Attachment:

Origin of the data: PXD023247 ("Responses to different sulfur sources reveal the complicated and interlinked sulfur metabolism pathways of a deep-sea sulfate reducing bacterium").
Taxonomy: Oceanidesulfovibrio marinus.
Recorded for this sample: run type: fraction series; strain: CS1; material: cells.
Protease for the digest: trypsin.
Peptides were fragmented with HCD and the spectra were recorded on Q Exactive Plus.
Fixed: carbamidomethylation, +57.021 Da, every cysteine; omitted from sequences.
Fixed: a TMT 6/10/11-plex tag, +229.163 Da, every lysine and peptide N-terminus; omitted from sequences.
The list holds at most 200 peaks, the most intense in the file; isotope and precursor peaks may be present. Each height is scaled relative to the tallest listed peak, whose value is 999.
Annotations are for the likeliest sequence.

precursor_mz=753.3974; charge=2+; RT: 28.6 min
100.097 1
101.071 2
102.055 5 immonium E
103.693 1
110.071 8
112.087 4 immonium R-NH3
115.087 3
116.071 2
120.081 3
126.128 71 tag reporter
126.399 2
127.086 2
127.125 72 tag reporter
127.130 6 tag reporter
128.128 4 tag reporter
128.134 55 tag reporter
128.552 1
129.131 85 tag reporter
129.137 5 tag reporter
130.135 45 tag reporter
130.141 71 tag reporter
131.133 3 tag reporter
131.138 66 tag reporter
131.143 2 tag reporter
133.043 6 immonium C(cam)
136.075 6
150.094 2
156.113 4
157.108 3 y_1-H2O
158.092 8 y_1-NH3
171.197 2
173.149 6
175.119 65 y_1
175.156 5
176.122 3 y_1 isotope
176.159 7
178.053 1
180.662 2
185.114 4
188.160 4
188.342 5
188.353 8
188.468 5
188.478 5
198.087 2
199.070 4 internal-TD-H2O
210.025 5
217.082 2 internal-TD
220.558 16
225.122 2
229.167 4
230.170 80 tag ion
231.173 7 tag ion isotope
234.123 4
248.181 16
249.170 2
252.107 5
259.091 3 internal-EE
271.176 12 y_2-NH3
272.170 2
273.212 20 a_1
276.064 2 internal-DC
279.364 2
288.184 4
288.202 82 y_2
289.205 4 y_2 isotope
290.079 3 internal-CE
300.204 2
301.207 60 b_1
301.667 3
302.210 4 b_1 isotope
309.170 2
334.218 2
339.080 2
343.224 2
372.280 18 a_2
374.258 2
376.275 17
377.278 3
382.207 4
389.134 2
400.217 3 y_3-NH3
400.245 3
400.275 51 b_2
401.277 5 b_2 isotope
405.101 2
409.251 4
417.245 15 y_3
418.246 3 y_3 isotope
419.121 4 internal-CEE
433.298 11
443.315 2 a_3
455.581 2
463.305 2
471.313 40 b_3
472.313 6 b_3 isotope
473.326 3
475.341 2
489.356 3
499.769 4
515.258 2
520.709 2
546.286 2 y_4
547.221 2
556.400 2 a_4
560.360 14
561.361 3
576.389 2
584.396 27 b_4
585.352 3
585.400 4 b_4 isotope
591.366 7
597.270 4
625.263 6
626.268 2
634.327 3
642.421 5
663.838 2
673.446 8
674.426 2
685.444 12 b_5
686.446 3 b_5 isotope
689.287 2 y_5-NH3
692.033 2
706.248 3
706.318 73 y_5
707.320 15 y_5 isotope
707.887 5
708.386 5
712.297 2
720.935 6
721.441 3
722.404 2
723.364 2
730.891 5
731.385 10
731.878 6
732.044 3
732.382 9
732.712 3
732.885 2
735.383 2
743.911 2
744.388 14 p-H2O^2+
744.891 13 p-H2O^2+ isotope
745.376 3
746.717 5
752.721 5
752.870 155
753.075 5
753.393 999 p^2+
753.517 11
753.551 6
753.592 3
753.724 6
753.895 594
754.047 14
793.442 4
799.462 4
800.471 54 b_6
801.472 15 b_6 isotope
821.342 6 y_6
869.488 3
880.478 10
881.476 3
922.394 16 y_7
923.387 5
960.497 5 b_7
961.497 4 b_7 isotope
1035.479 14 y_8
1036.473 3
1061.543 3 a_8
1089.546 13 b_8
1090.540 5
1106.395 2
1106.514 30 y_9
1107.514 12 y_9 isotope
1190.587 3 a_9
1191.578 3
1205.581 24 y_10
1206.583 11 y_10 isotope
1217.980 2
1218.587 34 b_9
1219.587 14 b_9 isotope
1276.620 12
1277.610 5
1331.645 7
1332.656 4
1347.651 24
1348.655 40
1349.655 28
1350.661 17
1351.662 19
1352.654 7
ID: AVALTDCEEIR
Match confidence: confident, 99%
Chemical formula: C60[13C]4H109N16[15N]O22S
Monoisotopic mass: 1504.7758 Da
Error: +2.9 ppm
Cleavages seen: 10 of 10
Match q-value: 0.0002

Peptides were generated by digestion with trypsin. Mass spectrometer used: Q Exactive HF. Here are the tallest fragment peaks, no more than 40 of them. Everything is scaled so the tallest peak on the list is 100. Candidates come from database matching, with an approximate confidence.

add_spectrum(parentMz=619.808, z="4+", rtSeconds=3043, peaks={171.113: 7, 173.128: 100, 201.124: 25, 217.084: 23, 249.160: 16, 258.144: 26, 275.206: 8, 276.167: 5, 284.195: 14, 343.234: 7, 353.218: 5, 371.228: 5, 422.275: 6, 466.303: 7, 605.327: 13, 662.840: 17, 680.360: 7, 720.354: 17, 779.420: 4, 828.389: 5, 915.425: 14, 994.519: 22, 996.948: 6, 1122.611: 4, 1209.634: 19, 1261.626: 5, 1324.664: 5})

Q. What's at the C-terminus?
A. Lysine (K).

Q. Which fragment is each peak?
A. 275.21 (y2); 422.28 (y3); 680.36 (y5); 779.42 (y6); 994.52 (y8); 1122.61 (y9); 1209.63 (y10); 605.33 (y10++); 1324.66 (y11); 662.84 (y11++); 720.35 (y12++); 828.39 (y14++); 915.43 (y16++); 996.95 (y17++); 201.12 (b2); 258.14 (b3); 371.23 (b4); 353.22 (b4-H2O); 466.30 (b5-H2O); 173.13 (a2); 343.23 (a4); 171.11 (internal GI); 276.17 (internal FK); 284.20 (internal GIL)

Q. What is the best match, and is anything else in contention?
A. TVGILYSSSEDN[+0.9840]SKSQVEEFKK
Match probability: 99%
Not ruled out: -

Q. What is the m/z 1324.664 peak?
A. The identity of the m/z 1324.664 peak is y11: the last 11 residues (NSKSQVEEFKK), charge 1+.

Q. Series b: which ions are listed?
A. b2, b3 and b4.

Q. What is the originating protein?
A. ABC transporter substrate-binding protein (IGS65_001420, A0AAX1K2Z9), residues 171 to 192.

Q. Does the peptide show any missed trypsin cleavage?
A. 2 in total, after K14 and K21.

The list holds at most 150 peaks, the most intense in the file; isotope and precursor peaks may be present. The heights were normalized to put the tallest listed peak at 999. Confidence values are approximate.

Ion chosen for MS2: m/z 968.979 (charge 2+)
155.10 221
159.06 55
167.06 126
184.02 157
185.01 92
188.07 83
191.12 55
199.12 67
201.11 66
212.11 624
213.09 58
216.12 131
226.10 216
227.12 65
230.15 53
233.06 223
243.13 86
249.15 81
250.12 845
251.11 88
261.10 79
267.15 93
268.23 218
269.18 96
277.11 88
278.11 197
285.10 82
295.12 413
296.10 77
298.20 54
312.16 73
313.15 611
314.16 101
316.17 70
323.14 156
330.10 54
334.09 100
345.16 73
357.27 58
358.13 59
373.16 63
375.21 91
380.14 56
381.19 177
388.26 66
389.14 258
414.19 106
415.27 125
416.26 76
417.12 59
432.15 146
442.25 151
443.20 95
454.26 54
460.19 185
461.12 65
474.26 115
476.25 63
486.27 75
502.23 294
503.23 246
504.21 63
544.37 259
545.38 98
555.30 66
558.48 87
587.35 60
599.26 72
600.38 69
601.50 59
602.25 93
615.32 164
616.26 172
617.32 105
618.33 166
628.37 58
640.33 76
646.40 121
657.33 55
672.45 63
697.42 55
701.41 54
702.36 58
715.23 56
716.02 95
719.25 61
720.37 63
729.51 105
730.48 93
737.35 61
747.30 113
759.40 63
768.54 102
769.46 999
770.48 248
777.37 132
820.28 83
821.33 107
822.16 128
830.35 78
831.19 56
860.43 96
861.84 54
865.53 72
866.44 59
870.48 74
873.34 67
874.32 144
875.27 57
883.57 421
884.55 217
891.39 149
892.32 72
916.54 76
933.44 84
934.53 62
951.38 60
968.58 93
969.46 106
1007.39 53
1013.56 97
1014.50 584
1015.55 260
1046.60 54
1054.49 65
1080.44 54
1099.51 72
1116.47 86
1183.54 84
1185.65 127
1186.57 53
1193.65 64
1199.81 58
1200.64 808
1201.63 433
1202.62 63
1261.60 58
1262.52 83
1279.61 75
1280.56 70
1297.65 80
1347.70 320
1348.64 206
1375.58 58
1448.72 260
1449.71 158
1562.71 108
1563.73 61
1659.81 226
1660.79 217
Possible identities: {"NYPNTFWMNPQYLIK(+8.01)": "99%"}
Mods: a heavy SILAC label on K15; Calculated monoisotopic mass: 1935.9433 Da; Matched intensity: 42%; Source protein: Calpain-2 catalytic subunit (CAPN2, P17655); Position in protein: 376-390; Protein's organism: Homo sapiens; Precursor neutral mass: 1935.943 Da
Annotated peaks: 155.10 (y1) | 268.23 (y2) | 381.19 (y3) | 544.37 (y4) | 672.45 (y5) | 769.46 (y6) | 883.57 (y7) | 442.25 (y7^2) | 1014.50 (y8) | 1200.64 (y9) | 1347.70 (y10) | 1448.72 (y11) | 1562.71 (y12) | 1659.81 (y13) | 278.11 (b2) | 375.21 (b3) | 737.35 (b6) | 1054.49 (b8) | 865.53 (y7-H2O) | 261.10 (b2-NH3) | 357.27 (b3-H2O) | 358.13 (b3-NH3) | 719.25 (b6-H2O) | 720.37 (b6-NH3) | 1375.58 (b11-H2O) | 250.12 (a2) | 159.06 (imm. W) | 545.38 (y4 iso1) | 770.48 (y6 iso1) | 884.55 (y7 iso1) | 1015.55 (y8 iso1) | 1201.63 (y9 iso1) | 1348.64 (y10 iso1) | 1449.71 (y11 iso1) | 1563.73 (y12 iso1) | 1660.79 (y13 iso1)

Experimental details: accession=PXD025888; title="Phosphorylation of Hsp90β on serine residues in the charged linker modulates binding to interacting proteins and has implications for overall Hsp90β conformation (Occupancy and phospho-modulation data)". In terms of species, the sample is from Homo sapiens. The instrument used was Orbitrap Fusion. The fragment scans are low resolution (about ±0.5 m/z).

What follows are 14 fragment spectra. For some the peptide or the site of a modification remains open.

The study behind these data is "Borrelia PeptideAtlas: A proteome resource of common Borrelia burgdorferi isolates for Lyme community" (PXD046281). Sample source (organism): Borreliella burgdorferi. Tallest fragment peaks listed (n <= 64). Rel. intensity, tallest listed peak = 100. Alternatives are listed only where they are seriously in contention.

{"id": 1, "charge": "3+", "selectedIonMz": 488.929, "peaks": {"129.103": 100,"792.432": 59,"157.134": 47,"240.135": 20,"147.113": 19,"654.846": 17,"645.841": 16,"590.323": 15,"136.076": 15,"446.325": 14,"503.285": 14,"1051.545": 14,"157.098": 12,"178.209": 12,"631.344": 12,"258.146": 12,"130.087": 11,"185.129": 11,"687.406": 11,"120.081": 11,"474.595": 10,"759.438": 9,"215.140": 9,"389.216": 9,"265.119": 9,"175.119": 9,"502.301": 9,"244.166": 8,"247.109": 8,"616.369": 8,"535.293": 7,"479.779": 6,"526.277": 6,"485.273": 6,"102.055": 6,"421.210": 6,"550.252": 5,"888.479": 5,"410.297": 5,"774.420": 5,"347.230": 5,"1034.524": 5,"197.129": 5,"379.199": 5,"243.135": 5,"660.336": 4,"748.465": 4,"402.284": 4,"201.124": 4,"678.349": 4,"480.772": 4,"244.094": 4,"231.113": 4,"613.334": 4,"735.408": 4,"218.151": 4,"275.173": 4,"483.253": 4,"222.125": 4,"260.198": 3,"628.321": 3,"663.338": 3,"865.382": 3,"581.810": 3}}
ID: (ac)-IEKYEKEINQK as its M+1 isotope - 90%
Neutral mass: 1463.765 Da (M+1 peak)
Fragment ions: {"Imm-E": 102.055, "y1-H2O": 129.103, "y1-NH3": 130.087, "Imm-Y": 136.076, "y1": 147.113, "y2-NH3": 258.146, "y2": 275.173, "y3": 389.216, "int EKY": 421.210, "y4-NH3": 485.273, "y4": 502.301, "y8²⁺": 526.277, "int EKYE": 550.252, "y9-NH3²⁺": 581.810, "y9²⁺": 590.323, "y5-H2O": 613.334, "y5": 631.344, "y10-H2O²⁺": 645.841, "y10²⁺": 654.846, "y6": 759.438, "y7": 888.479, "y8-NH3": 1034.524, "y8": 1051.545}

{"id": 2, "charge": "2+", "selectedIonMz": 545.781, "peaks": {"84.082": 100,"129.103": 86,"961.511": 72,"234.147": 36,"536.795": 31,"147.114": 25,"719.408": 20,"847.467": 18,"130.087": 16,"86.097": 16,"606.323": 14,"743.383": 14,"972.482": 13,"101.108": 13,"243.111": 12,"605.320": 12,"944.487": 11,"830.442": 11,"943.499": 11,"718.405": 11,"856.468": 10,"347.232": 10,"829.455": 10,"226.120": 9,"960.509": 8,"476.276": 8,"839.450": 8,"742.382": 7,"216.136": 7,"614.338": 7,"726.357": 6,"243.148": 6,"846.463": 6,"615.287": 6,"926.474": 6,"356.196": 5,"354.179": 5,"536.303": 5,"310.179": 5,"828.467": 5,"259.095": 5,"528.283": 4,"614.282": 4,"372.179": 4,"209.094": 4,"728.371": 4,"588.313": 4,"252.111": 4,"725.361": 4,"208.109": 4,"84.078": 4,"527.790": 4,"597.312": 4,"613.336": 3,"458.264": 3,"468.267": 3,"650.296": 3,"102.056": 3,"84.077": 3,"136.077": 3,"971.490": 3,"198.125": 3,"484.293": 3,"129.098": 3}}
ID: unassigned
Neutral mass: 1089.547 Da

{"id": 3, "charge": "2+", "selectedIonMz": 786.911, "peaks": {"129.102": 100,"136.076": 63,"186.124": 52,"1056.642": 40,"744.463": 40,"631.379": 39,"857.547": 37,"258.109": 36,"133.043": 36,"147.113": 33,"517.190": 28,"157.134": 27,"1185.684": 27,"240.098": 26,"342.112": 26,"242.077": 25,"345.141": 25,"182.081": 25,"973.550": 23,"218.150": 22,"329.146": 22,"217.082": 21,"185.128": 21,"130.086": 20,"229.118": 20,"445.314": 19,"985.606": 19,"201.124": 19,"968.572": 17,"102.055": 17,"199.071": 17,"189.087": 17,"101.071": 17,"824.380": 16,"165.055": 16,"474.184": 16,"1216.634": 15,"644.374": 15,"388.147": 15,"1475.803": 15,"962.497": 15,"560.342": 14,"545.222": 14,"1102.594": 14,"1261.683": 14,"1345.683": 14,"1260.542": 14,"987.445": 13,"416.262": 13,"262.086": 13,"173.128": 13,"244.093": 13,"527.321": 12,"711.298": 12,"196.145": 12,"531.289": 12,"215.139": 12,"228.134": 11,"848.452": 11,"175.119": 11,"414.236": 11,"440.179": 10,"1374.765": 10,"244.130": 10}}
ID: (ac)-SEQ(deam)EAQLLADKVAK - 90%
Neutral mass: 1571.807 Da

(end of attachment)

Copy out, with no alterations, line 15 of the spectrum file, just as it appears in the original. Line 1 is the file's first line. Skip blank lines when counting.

110.071 8